When you got married, you knew that you and your spouse follow different religions. At the time, maybe you thought that it wouldn’t be a big deal in your relationship in the two of you could coexist without a problem.
That has changed somewhat after your divorce. The issue is that the two of you have a child together, and you both want the child to be exposed to only your religion. Your concern is that your ex is going to expose the child to a different religion when they have custody. Can you stop them from doing so?
Is the child being harmed in any way?
The big question for the court is whether or not the action of the parent is causing the child some type of harm. This is most obvious in cases where there is physical harm, such as abuse, but they could also consider mental and emotional harm. Essentially, the court wants to figure out what is best for the child and take action to preserve that.
Generally speaking, the courts do not rule that parents can’t expose children to a religion that the other parent doesn’t agree with. They do not see this as a source of harm. The court will usually rule that it’s fine for the child to be exposed to both religions as long as neither parent is taking active steps to interfere with the other parent’s religion.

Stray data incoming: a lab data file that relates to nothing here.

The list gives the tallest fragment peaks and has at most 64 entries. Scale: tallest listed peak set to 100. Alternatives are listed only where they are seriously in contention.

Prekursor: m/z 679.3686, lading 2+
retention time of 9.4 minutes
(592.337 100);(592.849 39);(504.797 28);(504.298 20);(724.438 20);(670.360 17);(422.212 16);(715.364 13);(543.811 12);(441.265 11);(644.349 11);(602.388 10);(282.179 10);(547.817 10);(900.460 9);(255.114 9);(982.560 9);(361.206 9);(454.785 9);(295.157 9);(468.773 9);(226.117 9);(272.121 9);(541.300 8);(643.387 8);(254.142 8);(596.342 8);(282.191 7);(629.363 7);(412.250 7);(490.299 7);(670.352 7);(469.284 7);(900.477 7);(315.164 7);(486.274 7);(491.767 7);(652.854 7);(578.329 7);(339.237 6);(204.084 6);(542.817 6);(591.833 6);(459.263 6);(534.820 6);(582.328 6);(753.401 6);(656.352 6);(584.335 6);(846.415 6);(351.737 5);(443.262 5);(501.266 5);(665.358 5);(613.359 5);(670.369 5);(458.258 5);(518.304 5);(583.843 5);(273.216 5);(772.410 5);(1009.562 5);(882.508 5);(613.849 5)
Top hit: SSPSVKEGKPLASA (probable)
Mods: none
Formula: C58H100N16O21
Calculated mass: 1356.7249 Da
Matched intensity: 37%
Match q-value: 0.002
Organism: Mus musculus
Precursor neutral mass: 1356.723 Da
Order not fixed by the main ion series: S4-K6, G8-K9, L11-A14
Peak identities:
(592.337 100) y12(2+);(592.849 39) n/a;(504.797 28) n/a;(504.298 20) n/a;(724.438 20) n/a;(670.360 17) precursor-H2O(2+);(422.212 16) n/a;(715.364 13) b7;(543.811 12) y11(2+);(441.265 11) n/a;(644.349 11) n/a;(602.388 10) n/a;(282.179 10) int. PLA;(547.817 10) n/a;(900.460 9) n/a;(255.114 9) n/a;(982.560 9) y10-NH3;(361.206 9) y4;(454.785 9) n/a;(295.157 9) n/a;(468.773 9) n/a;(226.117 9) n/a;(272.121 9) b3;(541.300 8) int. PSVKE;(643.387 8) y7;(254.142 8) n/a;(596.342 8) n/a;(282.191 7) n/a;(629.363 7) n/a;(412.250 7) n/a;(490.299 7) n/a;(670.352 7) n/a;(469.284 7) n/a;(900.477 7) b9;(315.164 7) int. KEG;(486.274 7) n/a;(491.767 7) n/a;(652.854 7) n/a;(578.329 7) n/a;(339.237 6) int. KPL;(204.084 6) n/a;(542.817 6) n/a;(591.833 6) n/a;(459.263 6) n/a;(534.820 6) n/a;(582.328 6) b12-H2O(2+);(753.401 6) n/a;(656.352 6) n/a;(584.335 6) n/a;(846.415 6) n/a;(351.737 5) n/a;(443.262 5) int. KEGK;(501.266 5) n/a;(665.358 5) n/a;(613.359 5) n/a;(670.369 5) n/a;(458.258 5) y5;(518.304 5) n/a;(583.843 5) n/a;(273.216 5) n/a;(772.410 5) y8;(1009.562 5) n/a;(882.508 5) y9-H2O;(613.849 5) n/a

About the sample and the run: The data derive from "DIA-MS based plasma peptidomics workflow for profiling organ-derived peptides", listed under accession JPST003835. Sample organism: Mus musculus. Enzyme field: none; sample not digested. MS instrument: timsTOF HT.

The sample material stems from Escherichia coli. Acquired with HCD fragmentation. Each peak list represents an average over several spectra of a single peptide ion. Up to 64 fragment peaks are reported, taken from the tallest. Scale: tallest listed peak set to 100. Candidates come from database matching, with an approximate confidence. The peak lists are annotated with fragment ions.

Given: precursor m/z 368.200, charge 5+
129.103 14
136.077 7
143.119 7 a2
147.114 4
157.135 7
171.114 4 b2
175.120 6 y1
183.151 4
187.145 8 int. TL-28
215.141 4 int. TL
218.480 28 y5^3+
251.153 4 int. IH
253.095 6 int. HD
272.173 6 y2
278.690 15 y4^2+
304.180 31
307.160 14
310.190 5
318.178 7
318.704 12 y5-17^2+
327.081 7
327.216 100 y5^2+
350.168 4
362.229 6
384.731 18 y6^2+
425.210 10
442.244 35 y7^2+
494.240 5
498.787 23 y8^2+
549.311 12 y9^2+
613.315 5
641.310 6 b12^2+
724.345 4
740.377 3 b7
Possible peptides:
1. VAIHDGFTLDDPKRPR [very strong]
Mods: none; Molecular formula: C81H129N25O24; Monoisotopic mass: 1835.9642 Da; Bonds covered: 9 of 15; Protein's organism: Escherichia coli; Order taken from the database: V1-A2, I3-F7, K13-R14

This can sometimes be difficult for parents to stomach because they do feel like there is real harm being done. They may strongly be opposed to the other person’s religion and they feel that it is detrimental to their child to be indoctrinated into this belief. This could also work both ways, as both parents disagree with the other person’s religion.
But the courts are not in a position to rule on which religion is correct or which one a child should be a part of. As long as they feel that the child is not being actively harmed, they’re likely not going to stop your ex from making the child a part of that religion. By the same token, you are free to expose your child to any religion that you would like.
Your custody rights
This is just one area where parents may have a conflict after a divorce, and it’s important to understand exactly what your custody rights look like.